Another EB-5 litigation success story occurred at the D.C. Court of Appeals in Mirror Lake Village, LLC et al. v. Wolf, which challenged USCIS’ interpretation of the term “at risk” found in 8 C.F.R. § 204.6(j)(2). The appellate court found that language in the new commercial enterprise’s Operating Agreement – which allowed repayment only if the company had enough money to continue operations and pay the purchase price of investors whose conditions on residency were removed – still provided “a risk of loss and a chance for gain” since repayment was contingent on “sufficient available cash flow.” For those frustrated by USCIS’ adjudication policy, it is rather enjoyable reading this decision, as the court disparaged the government’s explanations for denial and its misjudged dependence on cherry-picked sentences in Matter of Izummi.
These decisions demonstrate that EB-5 investors and Regional Centers should not be discouraged by denials by USCIS that are incorrect as a matter of law and to use litigation to hold USCIS’ feet to the fire and make them explain their reasoning or explanation to a federal judge. These cases show the plain language of the INA and applicable regulations take precedence over USCIS’ policy considerations and ambitious adjudicators unlawfully denying EB-5 petitions.
Additionally, it is important to note that these circuit court decisions carry more weight, in particular as it relates to the AAO, who has ruled that it is not bound to follow published decisions of U.S. district courts in matters within the same jurisdiction, but should for case law of a circuit court (except in unusual circumstances).
EB-5 APPLICANTS INCREASINGLY CHALLENGE USCIS’ POLICIES
Finally, EB-5 stakeholders are litigating against USCIS when it creates new rules or policy without following the correct procedures set forth in the Administrative Procedures Act. In Civitas Massachusetts Regional Center LLC et al. v. Alejandro Mayorkas et al., eight Regional Centers challenged USCIS’ July 24, 2020 policy relating to redeployment, which limited redeployment options to within the geographic area of the same regional center, including any amendments to the regional center’s geographic area approved before the further deployment.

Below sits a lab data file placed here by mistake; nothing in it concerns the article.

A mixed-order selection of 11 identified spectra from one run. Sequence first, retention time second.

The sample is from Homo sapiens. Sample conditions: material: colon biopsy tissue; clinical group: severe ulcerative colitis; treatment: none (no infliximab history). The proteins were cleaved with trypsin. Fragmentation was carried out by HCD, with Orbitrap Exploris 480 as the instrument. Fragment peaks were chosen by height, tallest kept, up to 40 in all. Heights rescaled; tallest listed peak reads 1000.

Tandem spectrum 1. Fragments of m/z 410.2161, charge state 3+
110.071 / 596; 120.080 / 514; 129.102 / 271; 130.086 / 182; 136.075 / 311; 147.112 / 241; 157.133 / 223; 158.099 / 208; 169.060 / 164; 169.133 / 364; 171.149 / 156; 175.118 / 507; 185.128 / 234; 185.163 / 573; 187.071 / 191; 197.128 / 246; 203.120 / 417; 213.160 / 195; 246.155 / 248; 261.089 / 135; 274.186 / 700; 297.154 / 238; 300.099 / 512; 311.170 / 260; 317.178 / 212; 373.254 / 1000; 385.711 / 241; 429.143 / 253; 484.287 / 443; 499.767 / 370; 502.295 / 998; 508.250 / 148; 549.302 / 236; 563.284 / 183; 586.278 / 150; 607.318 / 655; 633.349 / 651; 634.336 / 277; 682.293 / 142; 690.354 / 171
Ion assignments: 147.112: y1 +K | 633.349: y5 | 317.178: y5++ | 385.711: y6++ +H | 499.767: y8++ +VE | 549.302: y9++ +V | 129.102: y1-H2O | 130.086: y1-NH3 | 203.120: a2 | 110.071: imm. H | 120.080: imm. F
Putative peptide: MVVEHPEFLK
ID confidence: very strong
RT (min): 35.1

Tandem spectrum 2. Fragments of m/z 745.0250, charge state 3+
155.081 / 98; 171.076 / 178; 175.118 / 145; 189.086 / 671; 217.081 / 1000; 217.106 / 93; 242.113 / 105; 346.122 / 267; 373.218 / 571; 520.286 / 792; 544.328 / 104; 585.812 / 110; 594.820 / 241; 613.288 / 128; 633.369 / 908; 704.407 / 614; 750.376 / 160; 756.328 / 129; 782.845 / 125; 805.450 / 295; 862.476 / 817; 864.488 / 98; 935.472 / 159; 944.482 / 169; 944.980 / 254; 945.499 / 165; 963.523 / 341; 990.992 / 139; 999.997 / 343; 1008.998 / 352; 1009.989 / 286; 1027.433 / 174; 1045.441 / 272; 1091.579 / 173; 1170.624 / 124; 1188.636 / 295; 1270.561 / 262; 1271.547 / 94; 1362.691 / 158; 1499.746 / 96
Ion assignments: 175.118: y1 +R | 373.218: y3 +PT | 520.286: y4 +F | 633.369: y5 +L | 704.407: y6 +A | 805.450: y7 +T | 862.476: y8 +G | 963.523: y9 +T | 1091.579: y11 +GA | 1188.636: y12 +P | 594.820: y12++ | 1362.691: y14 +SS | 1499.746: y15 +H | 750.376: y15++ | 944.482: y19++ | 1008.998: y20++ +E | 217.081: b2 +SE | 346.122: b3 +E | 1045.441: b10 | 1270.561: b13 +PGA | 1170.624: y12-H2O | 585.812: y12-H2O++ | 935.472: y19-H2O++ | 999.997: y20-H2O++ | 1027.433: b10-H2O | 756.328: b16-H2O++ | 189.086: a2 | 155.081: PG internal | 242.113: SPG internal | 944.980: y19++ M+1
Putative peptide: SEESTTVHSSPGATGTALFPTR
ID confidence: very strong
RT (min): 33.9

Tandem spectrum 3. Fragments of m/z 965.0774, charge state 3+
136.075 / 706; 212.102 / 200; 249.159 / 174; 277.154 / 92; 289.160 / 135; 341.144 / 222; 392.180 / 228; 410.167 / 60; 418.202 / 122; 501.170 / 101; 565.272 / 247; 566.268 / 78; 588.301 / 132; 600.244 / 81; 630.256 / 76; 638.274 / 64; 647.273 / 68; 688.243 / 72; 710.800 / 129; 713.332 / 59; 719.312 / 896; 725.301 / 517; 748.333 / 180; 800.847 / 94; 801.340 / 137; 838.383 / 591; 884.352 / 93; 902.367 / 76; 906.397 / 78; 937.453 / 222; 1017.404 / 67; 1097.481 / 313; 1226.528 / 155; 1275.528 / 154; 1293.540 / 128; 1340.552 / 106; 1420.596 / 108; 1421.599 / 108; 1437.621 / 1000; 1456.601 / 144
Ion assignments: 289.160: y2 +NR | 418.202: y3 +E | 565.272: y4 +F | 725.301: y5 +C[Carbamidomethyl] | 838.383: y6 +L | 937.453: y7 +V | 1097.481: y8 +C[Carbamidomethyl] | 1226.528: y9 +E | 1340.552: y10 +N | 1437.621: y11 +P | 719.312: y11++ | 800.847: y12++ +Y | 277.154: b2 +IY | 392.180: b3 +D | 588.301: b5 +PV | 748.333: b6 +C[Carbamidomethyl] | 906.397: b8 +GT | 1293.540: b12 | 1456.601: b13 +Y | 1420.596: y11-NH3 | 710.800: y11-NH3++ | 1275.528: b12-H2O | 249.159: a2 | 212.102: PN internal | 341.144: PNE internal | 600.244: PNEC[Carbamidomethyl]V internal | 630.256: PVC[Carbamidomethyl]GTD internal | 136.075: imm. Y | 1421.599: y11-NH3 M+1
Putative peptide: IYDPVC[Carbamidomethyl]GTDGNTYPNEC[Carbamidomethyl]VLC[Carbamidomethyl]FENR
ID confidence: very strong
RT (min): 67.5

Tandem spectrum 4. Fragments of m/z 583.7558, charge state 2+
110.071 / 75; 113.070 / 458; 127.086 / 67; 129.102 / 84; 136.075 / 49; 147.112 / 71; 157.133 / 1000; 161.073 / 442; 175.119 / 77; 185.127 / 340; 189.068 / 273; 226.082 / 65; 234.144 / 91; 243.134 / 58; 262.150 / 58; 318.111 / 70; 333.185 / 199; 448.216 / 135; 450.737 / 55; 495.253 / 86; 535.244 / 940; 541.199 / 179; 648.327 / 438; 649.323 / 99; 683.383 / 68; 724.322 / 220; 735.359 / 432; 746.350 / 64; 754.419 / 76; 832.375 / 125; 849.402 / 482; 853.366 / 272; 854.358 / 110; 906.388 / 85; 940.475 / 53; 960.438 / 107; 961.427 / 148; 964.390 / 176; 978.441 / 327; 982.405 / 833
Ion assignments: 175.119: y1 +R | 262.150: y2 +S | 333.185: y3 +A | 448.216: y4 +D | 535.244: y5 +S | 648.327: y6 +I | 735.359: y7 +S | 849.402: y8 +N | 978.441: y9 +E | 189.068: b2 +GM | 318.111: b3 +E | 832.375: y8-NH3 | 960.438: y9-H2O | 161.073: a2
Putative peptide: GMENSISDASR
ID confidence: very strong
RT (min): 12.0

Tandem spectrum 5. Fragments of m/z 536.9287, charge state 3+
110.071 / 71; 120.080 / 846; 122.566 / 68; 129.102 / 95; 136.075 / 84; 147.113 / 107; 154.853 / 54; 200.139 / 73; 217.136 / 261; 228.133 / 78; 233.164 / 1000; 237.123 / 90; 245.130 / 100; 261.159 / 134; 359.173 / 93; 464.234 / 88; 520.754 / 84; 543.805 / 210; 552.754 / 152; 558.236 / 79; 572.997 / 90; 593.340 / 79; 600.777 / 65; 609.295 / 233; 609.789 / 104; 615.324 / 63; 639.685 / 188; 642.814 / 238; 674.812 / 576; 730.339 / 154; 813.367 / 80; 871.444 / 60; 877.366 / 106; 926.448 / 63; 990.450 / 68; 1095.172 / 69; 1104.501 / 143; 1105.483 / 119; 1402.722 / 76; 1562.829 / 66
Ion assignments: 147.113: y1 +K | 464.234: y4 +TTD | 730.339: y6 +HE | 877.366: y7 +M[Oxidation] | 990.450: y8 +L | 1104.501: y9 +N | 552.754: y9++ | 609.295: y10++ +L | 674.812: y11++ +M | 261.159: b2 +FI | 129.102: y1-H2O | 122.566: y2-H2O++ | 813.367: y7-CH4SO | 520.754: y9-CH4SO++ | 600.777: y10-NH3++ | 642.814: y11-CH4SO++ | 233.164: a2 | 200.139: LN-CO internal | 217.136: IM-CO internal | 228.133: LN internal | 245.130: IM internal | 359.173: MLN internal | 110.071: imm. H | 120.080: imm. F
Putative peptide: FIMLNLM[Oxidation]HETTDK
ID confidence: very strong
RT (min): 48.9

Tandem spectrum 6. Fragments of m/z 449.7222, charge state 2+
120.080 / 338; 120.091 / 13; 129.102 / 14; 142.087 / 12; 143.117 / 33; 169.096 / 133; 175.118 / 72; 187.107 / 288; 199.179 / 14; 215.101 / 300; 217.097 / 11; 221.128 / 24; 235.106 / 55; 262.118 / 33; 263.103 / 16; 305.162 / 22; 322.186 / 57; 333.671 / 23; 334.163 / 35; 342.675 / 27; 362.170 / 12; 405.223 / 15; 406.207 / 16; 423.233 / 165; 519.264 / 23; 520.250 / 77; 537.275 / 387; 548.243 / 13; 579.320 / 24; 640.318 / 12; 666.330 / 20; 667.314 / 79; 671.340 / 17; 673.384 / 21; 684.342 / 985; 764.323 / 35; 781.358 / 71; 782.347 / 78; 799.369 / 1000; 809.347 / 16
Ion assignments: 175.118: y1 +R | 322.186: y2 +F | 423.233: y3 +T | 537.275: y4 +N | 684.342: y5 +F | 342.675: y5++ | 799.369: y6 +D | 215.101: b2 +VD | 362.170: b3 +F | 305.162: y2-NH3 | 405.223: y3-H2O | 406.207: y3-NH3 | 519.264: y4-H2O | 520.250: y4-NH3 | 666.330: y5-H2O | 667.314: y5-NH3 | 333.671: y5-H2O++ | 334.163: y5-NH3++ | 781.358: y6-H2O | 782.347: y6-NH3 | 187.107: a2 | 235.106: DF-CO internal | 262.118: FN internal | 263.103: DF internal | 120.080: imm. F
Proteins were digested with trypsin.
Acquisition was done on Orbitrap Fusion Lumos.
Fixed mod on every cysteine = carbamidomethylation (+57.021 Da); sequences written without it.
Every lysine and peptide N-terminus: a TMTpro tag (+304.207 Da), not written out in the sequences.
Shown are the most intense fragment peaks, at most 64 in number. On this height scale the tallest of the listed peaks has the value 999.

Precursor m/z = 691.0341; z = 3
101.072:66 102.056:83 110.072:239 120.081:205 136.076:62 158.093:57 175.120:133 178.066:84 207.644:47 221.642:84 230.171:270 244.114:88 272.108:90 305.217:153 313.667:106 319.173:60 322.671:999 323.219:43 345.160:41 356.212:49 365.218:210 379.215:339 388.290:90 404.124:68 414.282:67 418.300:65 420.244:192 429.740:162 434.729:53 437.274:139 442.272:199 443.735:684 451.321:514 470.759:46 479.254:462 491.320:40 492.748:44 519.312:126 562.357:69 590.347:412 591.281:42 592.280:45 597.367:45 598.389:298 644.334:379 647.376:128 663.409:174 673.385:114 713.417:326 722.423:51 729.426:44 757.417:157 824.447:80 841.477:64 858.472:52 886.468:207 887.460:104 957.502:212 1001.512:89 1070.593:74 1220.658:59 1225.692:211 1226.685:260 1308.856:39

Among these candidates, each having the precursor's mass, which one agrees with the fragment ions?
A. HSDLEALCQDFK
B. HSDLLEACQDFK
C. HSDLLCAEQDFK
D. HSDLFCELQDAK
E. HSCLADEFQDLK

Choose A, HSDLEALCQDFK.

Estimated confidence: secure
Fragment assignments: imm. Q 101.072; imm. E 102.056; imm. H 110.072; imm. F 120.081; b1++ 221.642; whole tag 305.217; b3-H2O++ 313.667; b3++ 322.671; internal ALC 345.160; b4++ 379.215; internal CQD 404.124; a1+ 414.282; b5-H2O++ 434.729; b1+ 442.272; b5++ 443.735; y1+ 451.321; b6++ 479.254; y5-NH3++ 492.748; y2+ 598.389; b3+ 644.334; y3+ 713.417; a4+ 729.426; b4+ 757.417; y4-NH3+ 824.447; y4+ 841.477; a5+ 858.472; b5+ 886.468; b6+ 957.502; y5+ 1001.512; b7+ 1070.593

The plaintiffs argue that the implementation of this policy was a legislative rule and that USCIS did not comply with the notice and comment rulemaking pursuant to the APA, that it is impermissibly retroactive and violates due process, and that, as a reversal on established policy, it was arbitrary and capricious. Additionally, plaintiffs argue the 2020 redeployment policy violates the APA and the Federal Vacancies Reform Act because the acting officials of USCIS, Kenneth Cuccinelli and of DHS, Chad Wolf, were not lawfully appointed and thus lacked the statutory authority to establish policies or rules at USCIS.
This last argument is similar to that set forth in both Florida EB5 Investments LLC v. Wolf et al. and Behring Regional Center v. Wolf, et al., which challenges that EB-5 Modernization Rule that went into effect on Nov. 21, 2019. The plaintiffs also argue, among other claims, that the regulations were arbitrary and capricious because DHS failed to properly consider the economic impact the Rule would have on the EB-5 Program and on small businesses and the U.S. economy. While the judge denied the former’s request for a preliminary injunction, other federal courts have indicated that Wolf was not serving lawfully and therefore did not have authority to change other immigration benefits, like the attempt to restrict Deferred Action for Childhood Arrivals (DACA).
Each of these cases remain under review and will be carefully watched by EB-5 stakeholders. They demonstrate that USCIS must follow the rules set forth by Congress when creating new rules that impact the EB-5 community. While Congress is focused on integrity measures and the EB-5 industry uneasy about the upcoming reauthorization of the regional center program, these litigation efforts illustrate another level of concern – a runaway government agency unlawfully restricting access and eligibility to EB-5 benefits.
DHS has the new director who understands the program but may be so overwhelmed with challenges at every level that the courts are the only option to get justice in the EB-5 arena. The courts have generally been overwhelmingly supportive and almost all cases are resolved expeditiously. It would, however, be nice to be able to get fair and legal processing without having to litigate. Sadly, we not there and are not yet seeing signs of improvement.